The digital and technological revolutions are making waves across the legal sector, fundamentally changing the way we access and use services.

The profession is also more diverse, open and inclusive – the theme of your conference this year.

Given my legal background, I’m pleased to see more solicitors joining the Bench.

Visible and vocal role models like Anne Molyneux at the Old Bailey and Lord Justice Hickinbottom, who I believe is the fourth solicitor to be appointed to the High Court, and who last year was appointed to the Court of Appeal.

As Anne Molyneux herself has said: “I do not think of myself as a solicitor judge or a woman judge. I am a judge who is a woman and used to be a solicitor. These characteristics should not make a difference.” I agree. And I think there are important strides being made on diversity. For the first time, we have three female justices in the Supreme Court. And there is now a greater proportion of female pupils compared to male pupils.

That represents good progress and much promise and potential for the future – but there is much more we need to do. Just 37% of barristers currently practising are women and just under 15% of QCs are women.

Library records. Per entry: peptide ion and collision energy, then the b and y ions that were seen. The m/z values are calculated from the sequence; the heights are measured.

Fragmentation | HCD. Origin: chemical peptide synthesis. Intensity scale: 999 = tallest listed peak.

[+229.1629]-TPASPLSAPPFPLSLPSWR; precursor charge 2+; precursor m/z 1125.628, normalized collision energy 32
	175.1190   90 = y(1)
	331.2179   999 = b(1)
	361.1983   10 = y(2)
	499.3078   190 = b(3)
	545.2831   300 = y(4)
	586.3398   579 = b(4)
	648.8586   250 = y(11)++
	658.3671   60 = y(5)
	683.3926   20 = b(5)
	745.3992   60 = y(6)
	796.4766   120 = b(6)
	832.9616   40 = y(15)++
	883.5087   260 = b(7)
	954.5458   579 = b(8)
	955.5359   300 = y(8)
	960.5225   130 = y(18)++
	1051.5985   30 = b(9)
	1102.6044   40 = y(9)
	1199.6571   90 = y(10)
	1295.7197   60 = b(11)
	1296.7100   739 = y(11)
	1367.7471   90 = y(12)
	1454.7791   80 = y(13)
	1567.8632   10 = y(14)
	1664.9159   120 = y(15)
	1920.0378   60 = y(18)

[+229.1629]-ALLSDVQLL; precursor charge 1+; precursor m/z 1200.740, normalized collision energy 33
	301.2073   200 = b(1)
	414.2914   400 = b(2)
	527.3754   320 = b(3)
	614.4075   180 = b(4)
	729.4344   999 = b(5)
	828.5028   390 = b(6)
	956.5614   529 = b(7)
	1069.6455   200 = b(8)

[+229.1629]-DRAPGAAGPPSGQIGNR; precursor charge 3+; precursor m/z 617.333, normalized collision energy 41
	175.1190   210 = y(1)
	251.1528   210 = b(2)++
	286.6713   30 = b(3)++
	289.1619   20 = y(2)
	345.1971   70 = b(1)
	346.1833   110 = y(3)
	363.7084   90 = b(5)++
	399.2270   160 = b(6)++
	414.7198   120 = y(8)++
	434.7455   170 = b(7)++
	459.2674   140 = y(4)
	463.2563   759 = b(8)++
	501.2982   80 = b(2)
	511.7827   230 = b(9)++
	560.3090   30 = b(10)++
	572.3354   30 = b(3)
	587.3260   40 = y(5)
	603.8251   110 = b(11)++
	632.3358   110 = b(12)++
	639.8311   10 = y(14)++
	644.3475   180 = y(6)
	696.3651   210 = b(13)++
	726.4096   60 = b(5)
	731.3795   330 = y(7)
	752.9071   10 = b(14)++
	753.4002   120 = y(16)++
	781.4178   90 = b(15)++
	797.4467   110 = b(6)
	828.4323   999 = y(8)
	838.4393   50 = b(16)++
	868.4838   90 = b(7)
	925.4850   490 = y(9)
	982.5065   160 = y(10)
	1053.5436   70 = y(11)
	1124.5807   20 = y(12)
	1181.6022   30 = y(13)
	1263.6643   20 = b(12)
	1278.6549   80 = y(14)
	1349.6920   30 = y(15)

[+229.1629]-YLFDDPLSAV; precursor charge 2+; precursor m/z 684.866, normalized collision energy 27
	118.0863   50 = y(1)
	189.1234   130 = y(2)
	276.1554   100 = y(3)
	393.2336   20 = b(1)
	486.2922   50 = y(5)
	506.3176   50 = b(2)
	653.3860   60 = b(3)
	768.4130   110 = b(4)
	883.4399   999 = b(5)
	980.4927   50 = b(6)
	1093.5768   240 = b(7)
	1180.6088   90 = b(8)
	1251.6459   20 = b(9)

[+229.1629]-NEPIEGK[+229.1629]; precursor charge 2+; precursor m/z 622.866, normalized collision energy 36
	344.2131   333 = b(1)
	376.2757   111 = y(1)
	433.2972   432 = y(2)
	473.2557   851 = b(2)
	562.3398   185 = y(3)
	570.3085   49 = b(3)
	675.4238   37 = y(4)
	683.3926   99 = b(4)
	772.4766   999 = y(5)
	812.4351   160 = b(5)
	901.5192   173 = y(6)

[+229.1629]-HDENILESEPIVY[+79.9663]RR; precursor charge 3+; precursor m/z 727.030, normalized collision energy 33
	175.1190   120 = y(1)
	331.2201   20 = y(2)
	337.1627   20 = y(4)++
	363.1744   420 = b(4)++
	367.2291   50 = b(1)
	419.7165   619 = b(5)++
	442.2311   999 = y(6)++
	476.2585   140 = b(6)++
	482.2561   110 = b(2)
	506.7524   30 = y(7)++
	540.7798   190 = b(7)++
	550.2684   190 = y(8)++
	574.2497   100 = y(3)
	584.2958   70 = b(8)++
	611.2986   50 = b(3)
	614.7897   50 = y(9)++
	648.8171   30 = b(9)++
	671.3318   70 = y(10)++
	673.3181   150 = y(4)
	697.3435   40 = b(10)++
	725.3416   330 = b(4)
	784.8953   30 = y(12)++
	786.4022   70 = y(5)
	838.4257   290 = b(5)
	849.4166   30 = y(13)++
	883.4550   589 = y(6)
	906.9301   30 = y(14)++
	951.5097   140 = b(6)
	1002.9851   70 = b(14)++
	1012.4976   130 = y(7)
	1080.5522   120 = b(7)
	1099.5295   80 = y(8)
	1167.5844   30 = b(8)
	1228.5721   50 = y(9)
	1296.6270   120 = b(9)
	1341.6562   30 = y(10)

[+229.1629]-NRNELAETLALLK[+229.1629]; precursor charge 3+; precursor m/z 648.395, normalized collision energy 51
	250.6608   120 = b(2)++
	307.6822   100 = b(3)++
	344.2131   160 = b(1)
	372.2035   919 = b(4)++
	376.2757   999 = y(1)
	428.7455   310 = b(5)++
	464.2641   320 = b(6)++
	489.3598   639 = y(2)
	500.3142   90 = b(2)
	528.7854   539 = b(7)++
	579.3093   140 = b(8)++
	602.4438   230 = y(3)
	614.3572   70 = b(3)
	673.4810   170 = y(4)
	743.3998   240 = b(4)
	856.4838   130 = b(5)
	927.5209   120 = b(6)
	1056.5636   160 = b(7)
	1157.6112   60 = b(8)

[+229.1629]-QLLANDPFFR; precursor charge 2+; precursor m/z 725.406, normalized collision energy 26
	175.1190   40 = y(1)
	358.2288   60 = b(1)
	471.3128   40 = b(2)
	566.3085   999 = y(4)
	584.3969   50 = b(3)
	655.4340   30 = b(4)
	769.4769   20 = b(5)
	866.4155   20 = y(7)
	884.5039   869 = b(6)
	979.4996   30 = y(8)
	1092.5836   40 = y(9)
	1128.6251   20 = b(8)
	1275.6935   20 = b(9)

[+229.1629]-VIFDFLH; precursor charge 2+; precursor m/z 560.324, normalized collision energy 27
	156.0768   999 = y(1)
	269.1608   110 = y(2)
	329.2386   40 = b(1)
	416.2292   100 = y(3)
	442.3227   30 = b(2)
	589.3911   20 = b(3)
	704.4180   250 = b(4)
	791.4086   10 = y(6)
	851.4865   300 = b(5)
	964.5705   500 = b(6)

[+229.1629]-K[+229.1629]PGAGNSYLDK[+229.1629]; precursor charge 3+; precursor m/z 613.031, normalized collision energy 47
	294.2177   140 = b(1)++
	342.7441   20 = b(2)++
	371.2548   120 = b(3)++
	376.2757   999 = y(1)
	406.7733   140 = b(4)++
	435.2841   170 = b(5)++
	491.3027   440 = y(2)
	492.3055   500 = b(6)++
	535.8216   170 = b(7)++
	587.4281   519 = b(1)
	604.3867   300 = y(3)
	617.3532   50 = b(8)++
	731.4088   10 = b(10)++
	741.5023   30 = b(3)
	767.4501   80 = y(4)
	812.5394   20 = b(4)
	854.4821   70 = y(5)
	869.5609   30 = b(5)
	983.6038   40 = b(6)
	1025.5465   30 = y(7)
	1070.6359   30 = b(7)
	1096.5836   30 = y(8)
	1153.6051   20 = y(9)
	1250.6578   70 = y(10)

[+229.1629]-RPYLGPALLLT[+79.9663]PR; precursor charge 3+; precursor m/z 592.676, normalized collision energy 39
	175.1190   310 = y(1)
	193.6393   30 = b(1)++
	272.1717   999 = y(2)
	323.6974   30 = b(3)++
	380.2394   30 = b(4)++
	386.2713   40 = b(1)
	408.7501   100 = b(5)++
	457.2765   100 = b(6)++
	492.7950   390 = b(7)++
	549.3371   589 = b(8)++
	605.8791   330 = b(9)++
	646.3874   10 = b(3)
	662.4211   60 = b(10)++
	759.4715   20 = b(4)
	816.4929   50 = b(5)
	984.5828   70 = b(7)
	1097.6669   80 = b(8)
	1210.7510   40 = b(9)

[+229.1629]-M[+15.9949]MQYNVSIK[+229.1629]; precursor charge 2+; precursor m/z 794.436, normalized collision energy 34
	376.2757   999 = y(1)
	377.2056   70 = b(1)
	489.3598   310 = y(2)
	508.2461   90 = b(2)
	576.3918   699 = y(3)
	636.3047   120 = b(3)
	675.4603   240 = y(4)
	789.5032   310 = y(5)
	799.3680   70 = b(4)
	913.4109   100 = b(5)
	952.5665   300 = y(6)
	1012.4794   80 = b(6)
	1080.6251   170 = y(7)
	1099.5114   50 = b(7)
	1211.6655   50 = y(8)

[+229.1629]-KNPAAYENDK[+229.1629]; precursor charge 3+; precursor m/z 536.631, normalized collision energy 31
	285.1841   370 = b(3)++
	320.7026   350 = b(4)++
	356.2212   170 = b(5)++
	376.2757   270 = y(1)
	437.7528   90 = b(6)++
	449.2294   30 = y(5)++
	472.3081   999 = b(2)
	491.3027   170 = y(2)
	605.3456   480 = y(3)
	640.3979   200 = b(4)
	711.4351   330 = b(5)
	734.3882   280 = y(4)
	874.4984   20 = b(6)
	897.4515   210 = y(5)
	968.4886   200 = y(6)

Of people practising at the Bar, just under 13% are from a black, Asian and minority ethnic background. That falls to just 7% of QCs.

I am committed to working with the Lord Chief Justice and members of the Judicial Diversity Forum to increase the overall diversity of the judiciary.

To do that, we must also make sure there is proper support in place for potential judicial office holders. Programmes like the Judicial Mentoring Scheme ensures there are role models for lawyers looking to apply for their first judicial appointment.

And the Bar Council, as a key member of the Judicial Diversity Forum, led on the development of the Pre-Application Judicial Education programme.

Launching in spring next year, it will help ensure talented people from all backgrounds in the legal profession are given more support to apply to become a judge. This is positive action carefully designed to make a real difference.